ASHCROFT: Thank you. Thank you for helping us.

KING: The attorney general of the United States, John Ashcroft.

When we come back, the Afghan-Taliban ambassador to Pakistan. He's our guest, then the Army chorus.

Tomorrow night, we're in New York and Rudy Giuliani's one of the guests. Don't go away.


KING: Joining us now from Quetta, Pakistan is Mullah Abdul Salam Zaeef. He is the Afghan-Taliban ambassador to Pakistan.

Mr. Ambassador, you have asked for negotiations. What do you wish to negotiate?

MULLAH ABDUL SALAM ZAEEF, AFGHAN TALIBAN AMBASSADOR TO PAKISTAN: Yes. We are feeling this thing which is the American people feeling, and this event was really, really bad and really disaster to the American people. And we condemned that before. And also for the negotiation (UNINTELLIGIBLE) clear, our policy is clear. We want to settle any problems and anything through negotiation.

The negotiation is the way of solving our problems, and this we can to clear anything. And this we can to find the way together, the people, and to (UNINTELLIGIBLE) and this option.

We prefer to the negotiation than the war, because the war is really bad, and it has lot of bad results in the future. And this will be increasing the problems, not decreasing.

KING: If it were shown to you, Mr. Ambassador, that bin Laden was involved in the recent attacks in the United States, would your government turn him over?

ZAEEF: Hand over is the other option in the other action -- we want that. If Osama bin Laden is involved in this action -- and this action is terrorist action. We know this was non-Islamic, and this was really (UNINTELLIGIBLE) action, and we condemn that.

If Osama bin Laden is involved in this action, we need, too, something, which is the evidence which is the proof of Osama bin Laden to (UNINTELLIGIBLE) on this action.

Unfortunately, President Bush denied that again and again, and he is (UNINTELLIGIBLE) on the attack on Afghanistan. And he wanted the negotiation time is finished, and this is not the time for the negotiation. Only the Islamic (UNINTELLIGIBLE) Afghanistan must to comply the (UNINTELLIGIBLE) of President Bush.

But this is not suitable. This is not the way of the solving of the problems.

We are an independent nation, and Afghanistan is an independent country. They have right to contact with people. They have right to know what is the problem, what is the right, and what is the evidence, what is the proof. If they don't contact with us and only they want to enforce something, and some, some other thing on us, I think this is really far and distant from the justice.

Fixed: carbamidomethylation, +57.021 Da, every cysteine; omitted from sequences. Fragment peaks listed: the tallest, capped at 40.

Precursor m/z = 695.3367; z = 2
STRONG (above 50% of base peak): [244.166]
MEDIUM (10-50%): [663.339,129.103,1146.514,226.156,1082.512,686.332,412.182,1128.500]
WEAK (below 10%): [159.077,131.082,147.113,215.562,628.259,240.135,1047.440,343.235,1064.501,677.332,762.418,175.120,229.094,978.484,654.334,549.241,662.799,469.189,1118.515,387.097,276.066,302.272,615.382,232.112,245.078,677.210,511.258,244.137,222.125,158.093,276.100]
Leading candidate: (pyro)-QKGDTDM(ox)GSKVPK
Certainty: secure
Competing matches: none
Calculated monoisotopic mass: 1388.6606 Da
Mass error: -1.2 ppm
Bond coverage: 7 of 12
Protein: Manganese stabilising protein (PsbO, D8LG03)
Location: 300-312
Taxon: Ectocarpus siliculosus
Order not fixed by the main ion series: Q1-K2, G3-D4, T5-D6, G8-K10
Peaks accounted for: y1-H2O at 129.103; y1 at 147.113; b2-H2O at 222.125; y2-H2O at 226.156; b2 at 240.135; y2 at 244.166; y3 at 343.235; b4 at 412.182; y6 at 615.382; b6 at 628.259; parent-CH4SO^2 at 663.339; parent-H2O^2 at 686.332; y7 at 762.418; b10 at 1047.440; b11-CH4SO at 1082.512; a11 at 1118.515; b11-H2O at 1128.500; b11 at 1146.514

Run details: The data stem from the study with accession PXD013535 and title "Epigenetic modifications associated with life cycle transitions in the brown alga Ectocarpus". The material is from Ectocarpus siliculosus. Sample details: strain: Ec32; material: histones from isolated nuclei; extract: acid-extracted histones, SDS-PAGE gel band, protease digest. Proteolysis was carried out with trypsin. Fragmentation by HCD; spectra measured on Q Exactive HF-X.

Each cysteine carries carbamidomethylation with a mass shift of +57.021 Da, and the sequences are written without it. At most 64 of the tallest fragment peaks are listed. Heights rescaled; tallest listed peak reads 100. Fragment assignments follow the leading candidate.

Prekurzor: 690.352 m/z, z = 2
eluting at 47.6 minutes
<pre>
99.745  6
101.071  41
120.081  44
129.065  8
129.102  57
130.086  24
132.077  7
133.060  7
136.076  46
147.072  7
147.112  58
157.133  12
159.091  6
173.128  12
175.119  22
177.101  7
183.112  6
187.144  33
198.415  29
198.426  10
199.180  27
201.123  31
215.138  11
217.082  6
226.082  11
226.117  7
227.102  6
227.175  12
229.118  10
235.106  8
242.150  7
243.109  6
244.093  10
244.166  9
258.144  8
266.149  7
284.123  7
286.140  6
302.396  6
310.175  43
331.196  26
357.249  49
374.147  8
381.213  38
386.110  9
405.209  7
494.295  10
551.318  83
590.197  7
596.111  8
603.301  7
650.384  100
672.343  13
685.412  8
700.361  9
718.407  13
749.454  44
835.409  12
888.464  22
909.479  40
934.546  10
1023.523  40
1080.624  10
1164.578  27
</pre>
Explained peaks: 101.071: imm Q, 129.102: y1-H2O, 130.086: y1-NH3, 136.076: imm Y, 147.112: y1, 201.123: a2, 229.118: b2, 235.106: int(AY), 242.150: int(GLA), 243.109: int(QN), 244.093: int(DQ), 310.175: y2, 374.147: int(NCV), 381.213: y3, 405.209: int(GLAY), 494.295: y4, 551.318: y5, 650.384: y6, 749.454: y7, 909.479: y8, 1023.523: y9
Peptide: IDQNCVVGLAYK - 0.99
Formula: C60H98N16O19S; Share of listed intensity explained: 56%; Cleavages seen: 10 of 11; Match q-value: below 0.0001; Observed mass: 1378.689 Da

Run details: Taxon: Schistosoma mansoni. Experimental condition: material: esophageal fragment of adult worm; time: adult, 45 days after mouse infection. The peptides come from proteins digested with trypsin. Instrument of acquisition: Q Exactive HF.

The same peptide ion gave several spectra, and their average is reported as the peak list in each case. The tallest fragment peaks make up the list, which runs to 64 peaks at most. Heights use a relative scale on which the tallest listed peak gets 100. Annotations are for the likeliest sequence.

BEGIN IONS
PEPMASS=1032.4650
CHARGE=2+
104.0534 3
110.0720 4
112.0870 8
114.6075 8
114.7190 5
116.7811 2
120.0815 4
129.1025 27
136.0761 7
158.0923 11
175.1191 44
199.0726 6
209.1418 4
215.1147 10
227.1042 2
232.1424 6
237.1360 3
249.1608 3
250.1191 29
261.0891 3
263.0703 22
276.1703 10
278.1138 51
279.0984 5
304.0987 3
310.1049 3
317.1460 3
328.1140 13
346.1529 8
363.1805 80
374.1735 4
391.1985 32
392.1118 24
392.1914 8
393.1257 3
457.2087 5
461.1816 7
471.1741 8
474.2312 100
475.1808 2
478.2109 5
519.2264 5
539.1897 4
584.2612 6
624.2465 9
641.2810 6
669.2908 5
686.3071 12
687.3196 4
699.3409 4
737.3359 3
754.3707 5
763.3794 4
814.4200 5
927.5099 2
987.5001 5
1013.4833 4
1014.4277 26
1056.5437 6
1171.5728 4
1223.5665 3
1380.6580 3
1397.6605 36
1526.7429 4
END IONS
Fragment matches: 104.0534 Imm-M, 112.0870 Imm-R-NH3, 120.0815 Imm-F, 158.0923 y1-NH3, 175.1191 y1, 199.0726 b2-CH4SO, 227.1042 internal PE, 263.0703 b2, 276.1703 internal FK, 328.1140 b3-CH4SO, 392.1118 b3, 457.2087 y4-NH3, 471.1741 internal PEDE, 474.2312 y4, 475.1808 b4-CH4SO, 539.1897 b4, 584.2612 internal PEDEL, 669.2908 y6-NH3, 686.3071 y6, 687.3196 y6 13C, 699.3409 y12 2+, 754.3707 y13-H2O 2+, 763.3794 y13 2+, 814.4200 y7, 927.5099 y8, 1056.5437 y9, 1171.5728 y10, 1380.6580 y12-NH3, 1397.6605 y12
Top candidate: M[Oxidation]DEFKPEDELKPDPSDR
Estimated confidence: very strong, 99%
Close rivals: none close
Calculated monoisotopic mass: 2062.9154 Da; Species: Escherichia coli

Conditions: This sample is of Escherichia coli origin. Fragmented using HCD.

KING: If the proof were sent to Pakistan and Pakistan showed it to you, would you turn him over? If you were convinced he was involved, would you turn him over?

ZAEEF: We don't -- we don't want to follow the -- the other way. We want to (UNINTELLIGIBLE) because Afghanistan (UNINTELLIGIBLE) Afghanistan is independent country, and the nation is independent nation. This is not suitable by the -- by the (UNINTELLIGIBLE).

Why they cannot able to contact with us? Why did -- don't (UNINTELLIGIBLE) don't talk with world government?

If they attacking through Pakistan, this is not suitable. They should directly -- directly speak with us, directly solve this problem with us. And they should -- this is able. This is not -- not nonable, because we are in the war. We are in the front of the war.

We came to help the people, and also we are -- we would like to be peaceful people. And we (UNINTELLIGIBLE) work in that.

KING: Thank you, Mr. Ambassador. Ambassador saying if the government contacts them directly, apparently, that they're willing to turn and certainly willing -- they're opposed to terrorism, he said. And if bin Laden's involved, they will do something about it.

That was the Afghan-Taliban ambassador to Pakistan.

When we come back, the United States Army chorus will really help us all a lot. Don't go away.


KING: We have been closing every program each night with -- on an upbeat note of patriotism, and tonight the United States Army chorus is with us, 12 of the 30 in all that has 30 members. It is all male. Soldiers are assigned to the chorus, and they can remain with it for their entire military career if they wish or can get reassigned.

Their chief is with us now, and he is chief Robert Nixon, who is the conductor, right?


KING: How -- now, these guys will be in the chorus forever if they wish?

NIXON: Well, we'd like them to, but their assignment with us is special. We're considered one of the special bands. Their singing is at the quality that they're going to stay with us.

KING: This is as good as any professional glee club, right?

NIXON: Absolutely.

KING: Where do they work usually, where are they sent?

NIXON: Mostly, we're in the Washington, D.C. area. We sing quite frequently for all the military, the chief of staff of the Army, General Shinseki, also at the White House sometimes.

KING: And it's a division of the United States Army, right? These are all official Army men.

NIXON: Right, we're all regular Army soldiers. We've all been through basic training and raised our right hand at one point or another and joined the Army.

KING: And could you be transferred?

NIXON: Yes, I could. I'd like to stay, though.

KING: OK. They're going -- the United States Army Chorus -- we'll be back after this to talk with Aaron Brown, but they're going to lead us in with "America the Beautiful." Enjoy.